The Happiness Gene
“What have you done for fun today?” my dad would ask me in a spirited voice.
My dad loved to have fun. He found ways to be playful even when he was recovering from quadruple bypass surgery, a massive stroke, and had to re-learn how to speak and walk; he was told that he would never walk again. He had fun even as he struggled to eat with a fork and to see out of eyes that rendered him legally blind.
“For a man in my condition,” he liked to say, “I’m in great condition.” When I asked my dad if he ever felt down, he’d say, “The thoughts come to me, but I decide not to think them.”
I want to think like my dad.
Last month, I attended a family reunion in Baltimore with over 85 cousins, 65 of whom I had never met, some over the age of 90! (Read more about it here). Most of the attendees were less than 5’5” in height, yet all were tall of spirit in celebrating life, togetherness, and family. And although my dad is no longer with us in body, I saw him reflected in the sparkling eyes of my relatives. They all seemed to possess the Happiness Gene.
A recent study published on the Medical News Today site revealed that over 190 researchers in 17 countries located genetic variants associated with happiness.
Nature or nurture, I asked myself. I recall my cousin, Gtty, telling me that in our tradition, we are to thank G-d at least 100 times each day. Whenever we voice something positive we are to follow it with, “Baruch Hashem,” “thank you G-d.” Whenever we can, we are to focus on the positive, on beauty, and on gratitude.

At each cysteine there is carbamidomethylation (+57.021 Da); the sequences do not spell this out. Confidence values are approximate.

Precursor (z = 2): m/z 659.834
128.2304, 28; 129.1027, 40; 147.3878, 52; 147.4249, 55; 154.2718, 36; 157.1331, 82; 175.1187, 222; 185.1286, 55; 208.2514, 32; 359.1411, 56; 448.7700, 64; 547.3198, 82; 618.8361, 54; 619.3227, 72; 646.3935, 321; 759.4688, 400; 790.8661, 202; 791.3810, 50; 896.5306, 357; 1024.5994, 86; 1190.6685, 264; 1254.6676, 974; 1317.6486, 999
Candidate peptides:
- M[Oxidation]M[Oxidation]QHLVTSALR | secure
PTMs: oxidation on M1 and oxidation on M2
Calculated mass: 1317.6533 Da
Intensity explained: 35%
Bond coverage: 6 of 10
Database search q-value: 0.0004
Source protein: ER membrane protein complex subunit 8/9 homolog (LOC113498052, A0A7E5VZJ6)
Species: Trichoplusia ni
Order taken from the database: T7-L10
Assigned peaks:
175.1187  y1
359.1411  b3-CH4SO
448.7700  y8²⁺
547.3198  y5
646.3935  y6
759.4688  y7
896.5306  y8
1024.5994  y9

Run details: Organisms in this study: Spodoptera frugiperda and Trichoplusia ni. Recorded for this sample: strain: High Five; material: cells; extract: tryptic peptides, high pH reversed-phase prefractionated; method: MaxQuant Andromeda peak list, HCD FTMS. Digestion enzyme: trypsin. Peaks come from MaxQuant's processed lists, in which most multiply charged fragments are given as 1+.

“Serve G-d with Joy!” (Psalms 100:2) Rabbi Nachman of Breslov tells us “It’s a mitzvah to be happy!” My 93-year-old cousin, Fagie, imparts, “Remember, Hashem is always with you in everything you do. He helps you with everything. There is only one thing Hashem does not do. He does not make you sad; only you can make you sad, and only you can fix and change that sadness.”
There’s a difference between justified sorrow and voluntary suffering. As parent of a non-verbal son with autism, I was challenged in the early days to see blessings in my son, even in my son's most challenging times. I was able to appreciate the blessings. Denial? (as I was often accused.) Or Genetic? Seeing the abilities within disability has now become my profession and is an actual movement in the field of autism: abilities based intervention, as opposed to the antiquated deficit model. With other leaders in this field, such as the late Dr. Stanley Greenspan, founder of the Floortime Method, Dr. Barry Prizant, co-founder of the SCERTS method, self-Advocate and international speaker, Stephen Shore and N.Y. Times best selling author, Steve Silberman, can we be so bold as to say that there is a Jewish influence in this movement?
This year, my theater group, The Miracle Project, will be exploring Happiness through Jewish Humor. Bolstered by generous support from The Los Angeles Jewish Federation, and partnering with the esteemed Walls Annenberg Center for the Performing Arts in Beverly Hills, The Miracle Project will hold classes for older teens and young adults of all abilities who will explore Jewish humor from Chelm to Seinfeld.
Please join us as an actor, singer, comedian, volunteer, or stage hand and celebrate happiness. I like to think of it as the 614th mitzvah.
Classes begin November 1st, Tuesdays at 4:45. To register, go here
For more information contact Ryan@themiracleproject.org